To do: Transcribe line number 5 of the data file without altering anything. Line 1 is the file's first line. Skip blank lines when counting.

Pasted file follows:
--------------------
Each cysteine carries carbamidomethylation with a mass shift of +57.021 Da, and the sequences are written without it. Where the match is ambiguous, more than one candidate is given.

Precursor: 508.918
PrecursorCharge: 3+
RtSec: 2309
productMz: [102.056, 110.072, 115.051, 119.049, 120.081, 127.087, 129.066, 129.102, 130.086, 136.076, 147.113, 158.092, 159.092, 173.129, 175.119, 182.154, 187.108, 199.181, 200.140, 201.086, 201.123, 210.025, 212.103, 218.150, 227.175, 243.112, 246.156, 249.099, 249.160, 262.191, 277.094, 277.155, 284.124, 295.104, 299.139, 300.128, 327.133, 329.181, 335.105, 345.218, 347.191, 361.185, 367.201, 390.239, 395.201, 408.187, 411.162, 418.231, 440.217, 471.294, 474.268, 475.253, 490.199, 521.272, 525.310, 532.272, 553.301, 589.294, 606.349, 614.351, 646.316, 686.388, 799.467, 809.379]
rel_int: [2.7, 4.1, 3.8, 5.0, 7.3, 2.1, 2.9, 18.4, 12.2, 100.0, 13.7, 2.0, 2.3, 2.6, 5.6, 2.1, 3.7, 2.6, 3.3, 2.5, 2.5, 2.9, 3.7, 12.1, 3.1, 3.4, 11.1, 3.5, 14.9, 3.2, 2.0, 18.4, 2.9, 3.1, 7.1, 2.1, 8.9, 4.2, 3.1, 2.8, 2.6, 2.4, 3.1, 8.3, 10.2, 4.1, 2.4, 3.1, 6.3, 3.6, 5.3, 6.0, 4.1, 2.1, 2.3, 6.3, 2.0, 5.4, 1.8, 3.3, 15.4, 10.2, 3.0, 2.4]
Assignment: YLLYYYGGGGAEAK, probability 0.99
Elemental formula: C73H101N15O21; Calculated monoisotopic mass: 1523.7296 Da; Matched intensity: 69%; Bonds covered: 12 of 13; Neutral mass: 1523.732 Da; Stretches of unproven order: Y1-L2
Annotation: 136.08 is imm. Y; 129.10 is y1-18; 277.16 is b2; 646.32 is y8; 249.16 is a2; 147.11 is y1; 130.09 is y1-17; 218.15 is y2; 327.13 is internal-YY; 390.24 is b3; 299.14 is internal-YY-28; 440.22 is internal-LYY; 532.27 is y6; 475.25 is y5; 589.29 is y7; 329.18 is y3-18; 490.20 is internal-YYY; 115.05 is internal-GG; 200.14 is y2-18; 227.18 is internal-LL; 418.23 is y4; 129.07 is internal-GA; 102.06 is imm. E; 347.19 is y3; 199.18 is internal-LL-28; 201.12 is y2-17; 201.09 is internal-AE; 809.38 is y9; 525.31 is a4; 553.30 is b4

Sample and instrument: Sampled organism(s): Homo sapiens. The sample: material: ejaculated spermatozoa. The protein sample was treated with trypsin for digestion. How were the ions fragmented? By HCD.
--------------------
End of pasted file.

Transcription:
productMz: [102.056, 110.072, 115.051, 119.049, 120.081, 127.087, 129.066, 129.102, 130.086, 136.076, 147.113, 158.092, 159.092, 173.129, 175.119, 182.154, 187.108, 199.181, 200.140, 201.086, 201.123, 210.025, 212.103, 218.150, 227.175, 243.112, 246.156, 249.099, 249.160, 262.191, 277.094, 277.155, 284.124, 295.104, 299.139, 300.128, 327.133, 329.181, 335.105, 345.218, 347.191, 361.185, 367.201, 390.239, 395.201, 408.187, 411.162, 418.231, 440.217, 471.294, 474.268, 475.253, 490.199, 521.272, 525.310, 532.272, 553.301, 589.294, 606.349, 614.351, 646.316, 686.388, 799.467, 809.379]